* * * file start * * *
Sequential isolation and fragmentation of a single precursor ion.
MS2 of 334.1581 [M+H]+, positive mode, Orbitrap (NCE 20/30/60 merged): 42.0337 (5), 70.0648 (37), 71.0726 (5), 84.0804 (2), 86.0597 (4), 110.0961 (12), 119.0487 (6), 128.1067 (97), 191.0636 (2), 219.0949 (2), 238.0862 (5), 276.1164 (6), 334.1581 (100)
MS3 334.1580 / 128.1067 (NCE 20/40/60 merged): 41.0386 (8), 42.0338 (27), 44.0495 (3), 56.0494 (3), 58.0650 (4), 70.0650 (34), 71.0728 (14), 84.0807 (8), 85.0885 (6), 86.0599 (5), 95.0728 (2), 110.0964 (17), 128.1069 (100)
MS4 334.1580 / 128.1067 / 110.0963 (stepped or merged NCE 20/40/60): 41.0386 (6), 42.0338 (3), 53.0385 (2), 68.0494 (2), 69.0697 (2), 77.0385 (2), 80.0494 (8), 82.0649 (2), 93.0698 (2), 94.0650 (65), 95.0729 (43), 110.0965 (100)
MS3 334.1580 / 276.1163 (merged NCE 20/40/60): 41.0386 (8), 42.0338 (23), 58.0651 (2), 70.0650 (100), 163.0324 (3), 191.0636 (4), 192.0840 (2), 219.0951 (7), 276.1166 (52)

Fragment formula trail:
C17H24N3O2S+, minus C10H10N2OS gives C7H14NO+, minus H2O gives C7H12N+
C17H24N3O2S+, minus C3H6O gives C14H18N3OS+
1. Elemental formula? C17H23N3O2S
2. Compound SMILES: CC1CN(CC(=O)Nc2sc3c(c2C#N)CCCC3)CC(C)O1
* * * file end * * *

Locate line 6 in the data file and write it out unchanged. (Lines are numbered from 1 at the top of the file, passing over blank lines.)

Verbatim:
Fragment formula trail: